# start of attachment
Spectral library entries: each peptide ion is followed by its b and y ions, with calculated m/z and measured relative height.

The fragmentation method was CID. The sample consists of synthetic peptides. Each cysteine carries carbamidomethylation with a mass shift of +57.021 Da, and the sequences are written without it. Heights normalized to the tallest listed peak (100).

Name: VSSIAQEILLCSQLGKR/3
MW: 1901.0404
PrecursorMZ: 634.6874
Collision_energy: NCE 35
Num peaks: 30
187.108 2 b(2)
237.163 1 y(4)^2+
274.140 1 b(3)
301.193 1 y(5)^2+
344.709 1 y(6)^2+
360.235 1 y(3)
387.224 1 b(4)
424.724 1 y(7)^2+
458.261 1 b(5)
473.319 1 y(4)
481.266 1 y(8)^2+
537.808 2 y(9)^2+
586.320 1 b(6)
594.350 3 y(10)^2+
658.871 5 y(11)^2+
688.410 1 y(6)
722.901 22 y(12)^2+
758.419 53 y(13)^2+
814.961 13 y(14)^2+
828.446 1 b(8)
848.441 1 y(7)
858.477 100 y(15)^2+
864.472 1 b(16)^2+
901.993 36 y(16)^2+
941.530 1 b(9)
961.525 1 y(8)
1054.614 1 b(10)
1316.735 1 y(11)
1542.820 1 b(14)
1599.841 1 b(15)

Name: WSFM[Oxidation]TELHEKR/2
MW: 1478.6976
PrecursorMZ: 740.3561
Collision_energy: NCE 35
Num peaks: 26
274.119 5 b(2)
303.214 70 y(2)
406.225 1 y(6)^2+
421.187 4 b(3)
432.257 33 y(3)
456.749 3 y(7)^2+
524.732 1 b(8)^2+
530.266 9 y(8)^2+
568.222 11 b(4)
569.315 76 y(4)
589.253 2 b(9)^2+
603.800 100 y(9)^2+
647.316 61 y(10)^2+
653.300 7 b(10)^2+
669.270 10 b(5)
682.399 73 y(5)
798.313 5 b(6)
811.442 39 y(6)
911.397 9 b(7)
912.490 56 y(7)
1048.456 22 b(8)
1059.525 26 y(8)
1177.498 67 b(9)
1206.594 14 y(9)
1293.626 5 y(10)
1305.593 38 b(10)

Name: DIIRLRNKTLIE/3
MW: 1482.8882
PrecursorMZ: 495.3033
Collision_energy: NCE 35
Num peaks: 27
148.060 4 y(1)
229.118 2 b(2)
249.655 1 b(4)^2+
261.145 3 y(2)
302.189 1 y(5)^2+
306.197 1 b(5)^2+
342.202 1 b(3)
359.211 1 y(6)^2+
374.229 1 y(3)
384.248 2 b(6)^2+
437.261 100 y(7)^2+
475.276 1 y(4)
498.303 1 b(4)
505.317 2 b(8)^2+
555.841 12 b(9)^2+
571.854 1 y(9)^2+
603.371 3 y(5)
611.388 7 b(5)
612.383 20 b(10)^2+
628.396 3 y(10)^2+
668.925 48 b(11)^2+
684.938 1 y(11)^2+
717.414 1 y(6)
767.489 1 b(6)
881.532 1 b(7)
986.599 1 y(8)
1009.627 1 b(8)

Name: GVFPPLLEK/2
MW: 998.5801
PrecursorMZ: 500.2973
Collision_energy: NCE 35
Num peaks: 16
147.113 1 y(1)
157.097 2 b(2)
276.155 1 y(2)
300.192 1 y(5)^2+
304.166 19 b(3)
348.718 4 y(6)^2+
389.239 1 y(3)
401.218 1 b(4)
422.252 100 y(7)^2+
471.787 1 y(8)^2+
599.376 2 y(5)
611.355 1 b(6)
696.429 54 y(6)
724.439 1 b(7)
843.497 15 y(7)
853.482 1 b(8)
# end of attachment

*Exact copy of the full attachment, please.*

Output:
Spectral library entries: each peptide ion is followed by its b and y ions, with calculated m/z and measured relative height.

The fragmentation method was CID. The sample consists of synthetic peptides. Each cysteine carries carbamidomethylation with a mass shift of +57.021 Da, and the sequences are written without it. Heights normalized to the tallest listed peak (100).

Name: VSSIAQEILLCSQLGKR/3
MW: 1901.0404
PrecursorMZ: 634.6874
Collision_energy: NCE 35
Num peaks: 30
187.108 2 b(2)
237.163 1 y(4)^2+
274.140 1 b(3)
301.193 1 y(5)^2+
344.709 1 y(6)^2+
360.235 1 y(3)
387.224 1 b(4)
424.724 1 y(7)^2+
458.261 1 b(5)
473.319 1 y(4)
481.266 1 y(8)^2+
537.808 2 y(9)^2+
586.320 1 b(6)
594.350 3 y(10)^2+
658.871 5 y(11)^2+
688.410 1 y(6)
722.901 22 y(12)^2+
758.419 53 y(13)^2+
814.961 13 y(14)^2+
828.446 1 b(8)
848.441 1 y(7)
858.477 100 y(15)^2+
864.472 1 b(16)^2+
901.993 36 y(16)^2+
941.530 1 b(9)
961.525 1 y(8)
1054.614 1 b(10)
1316.735 1 y(11)
1542.820 1 b(14)
1599.841 1 b(15)

Name: WSFM[Oxidation]TELHEKR/2
MW: 1478.6976
PrecursorMZ: 740.3561
Collision_energy: NCE 35
Num peaks: 26
274.119 5 b(2)
303.214 70 y(2)
406.225 1 y(6)^2+
421.187 4 b(3)
432.257 33 y(3)
456.749 3 y(7)^2+
524.732 1 b(8)^2+
530.266 9 y(8)^2+
568.222 11 b(4)
569.315 76 y(4)
589.253 2 b(9)^2+
603.800 100 y(9)^2+
647.316 61 y(10)^2+
653.300 7 b(10)^2+
669.270 10 b(5)
682.399 73 y(5)
798.313 5 b(6)
811.442 39 y(6)
911.397 9 b(7)
912.490 56 y(7)
1048.456 22 b(8)
1059.525 26 y(8)
1177.498 67 b(9)
1206.594 14 y(9)
1293.626 5 y(10)
1305.593 38 b(10)

Name: DIIRLRNKTLIE/3
MW: 1482.8882
PrecursorMZ: 495.3033
Collision_energy: NCE 35
Num peaks: 27
148.060 4 y(1)
229.118 2 b(2)
249.655 1 b(4)^2+
261.145 3 y(2)
302.189 1 y(5)^2+
306.197 1 b(5)^2+
342.202 1 b(3)
359.211 1 y(6)^2+
374.229 1 y(3)
384.248 2 b(6)^2+
437.261 100 y(7)^2+
475.276 1 y(4)
498.303 1 b(4)
505.317 2 b(8)^2+
555.841 12 b(9)^2+
571.854 1 y(9)^2+
603.371 3 y(5)
611.388 7 b(5)
612.383 20 b(10)^2+
628.396 3 y(10)^2+
668.925 48 b(11)^2+
684.938 1 y(11)^2+
717.414 1 y(6)
767.489 1 b(6)
881.532 1 b(7)
986.599 1 y(8)
1009.627 1 b(8)

Name: GVFPPLLEK/2
MW: 998.5801
PrecursorMZ: 500.2973
Collision_energy: NCE 35
Num peaks: 16
147.113 1 y(1)
157.097 2 b(2)
276.155 1 y(2)
300.192 1 y(5)^2+
304.166 19 b(3)
348.718 4 y(6)^2+
389.239 1 y(3)
401.218 1 b(4)
422.252 100 y(7)^2+
471.787 1 y(8)^2+
599.376 2 y(5)
611.355 1 b(6)
696.429 54 y(6)
724.439 1 b(7)
843.497 15 y(7)
853.482 1 b(8)